I’ve been realizing lately there is so much information that we, as adults, know and just take for granted–information that maybe our young children don’t even know to think about.
Fall seems like a good time to analyze the insides of various produce items—apples, nuts, pumpkins… The kids and I recently spent a couple days just learning about pumpkins. We did all sorts of crafts, games, and activities, but the main thing we did was to cut open a pumpkin and talk about what was inside it and how everything worked. Therefore, it seemed appropriate that at the end of our “pumpkin days” they got to make their own pumpkin complete with the insides. Here’s how we did it!
I made paper pumpkins for each child by folding a piece of orange construction paper in half. I then folded it in half again but did NOT bend it that time—I just used the fold as a guide. I cut off one corner and continued to round out the other two edges that did not have a fold.
Next I did 1 SMALL clip to cut the last folded corner. When the paper was folded in half it loosely resembled a pumpkin. This gave the kids a palette of sorts to work on.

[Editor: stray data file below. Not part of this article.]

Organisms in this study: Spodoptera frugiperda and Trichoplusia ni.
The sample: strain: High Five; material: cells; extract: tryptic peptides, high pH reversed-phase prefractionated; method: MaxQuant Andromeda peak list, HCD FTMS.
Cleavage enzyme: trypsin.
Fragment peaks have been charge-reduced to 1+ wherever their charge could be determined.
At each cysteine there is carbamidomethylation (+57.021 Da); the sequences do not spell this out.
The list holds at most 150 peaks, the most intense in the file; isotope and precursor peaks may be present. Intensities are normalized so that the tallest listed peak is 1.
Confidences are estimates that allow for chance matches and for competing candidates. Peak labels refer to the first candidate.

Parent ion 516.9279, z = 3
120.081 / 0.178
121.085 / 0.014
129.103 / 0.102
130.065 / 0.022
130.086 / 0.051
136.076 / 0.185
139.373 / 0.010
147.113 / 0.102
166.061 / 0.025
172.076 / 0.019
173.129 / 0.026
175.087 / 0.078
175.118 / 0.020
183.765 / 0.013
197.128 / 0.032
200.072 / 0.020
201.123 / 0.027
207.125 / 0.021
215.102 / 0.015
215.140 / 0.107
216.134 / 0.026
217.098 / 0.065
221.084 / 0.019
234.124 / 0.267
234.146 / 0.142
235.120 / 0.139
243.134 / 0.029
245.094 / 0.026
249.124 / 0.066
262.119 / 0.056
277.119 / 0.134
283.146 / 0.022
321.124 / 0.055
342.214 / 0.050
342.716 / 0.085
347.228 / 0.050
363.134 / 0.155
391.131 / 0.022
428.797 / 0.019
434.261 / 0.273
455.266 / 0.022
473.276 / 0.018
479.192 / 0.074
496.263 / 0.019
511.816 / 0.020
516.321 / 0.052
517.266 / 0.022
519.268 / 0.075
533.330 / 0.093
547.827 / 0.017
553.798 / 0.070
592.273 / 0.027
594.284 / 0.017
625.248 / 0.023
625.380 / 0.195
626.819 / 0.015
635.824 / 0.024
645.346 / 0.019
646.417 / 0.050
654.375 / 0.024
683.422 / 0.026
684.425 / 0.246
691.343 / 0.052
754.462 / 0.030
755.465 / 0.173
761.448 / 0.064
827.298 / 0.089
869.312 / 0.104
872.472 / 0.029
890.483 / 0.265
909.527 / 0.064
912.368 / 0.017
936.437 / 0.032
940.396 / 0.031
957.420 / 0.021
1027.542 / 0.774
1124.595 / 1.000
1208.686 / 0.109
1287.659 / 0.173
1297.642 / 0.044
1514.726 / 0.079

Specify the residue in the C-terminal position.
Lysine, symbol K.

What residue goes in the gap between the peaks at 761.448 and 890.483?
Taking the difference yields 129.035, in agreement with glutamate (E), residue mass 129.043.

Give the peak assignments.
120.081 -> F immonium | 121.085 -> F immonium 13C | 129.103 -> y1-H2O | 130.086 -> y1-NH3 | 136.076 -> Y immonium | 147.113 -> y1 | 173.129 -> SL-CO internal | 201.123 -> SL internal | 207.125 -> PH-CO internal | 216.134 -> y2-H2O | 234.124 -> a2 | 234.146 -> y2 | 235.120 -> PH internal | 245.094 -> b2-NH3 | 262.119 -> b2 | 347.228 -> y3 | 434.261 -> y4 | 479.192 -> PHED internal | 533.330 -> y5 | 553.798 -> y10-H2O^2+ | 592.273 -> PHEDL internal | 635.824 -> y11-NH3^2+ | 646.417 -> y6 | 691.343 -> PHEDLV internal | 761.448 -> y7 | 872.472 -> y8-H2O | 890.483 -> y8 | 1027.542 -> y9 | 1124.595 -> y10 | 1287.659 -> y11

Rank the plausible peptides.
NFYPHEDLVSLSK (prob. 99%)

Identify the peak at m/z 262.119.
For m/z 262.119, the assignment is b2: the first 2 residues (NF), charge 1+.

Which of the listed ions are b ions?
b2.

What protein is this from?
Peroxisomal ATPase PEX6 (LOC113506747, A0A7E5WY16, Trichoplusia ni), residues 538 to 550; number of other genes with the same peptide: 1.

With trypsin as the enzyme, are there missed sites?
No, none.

When we had cut open our pumpkin a few days before, I saved the pumpkin seeds and roasted and salted them to eat. I didn’t think they tasted very good though, so I was happy to donate them to our craft project. I gave each of the kids a big pile of roasted seeds which they actually enjoyed eating. (I’m sure it was just the fact they got to eat their craft project—that’s always fun!) They each also received a string to represent the strings in the pumpkin and a bottle of Elmer’s glue to make it all stick.
They actually really enjoyed this craft and everything stayed on wonderfully! It was an enjoyable, educational, and edible experience. All 3 are plusses in my book!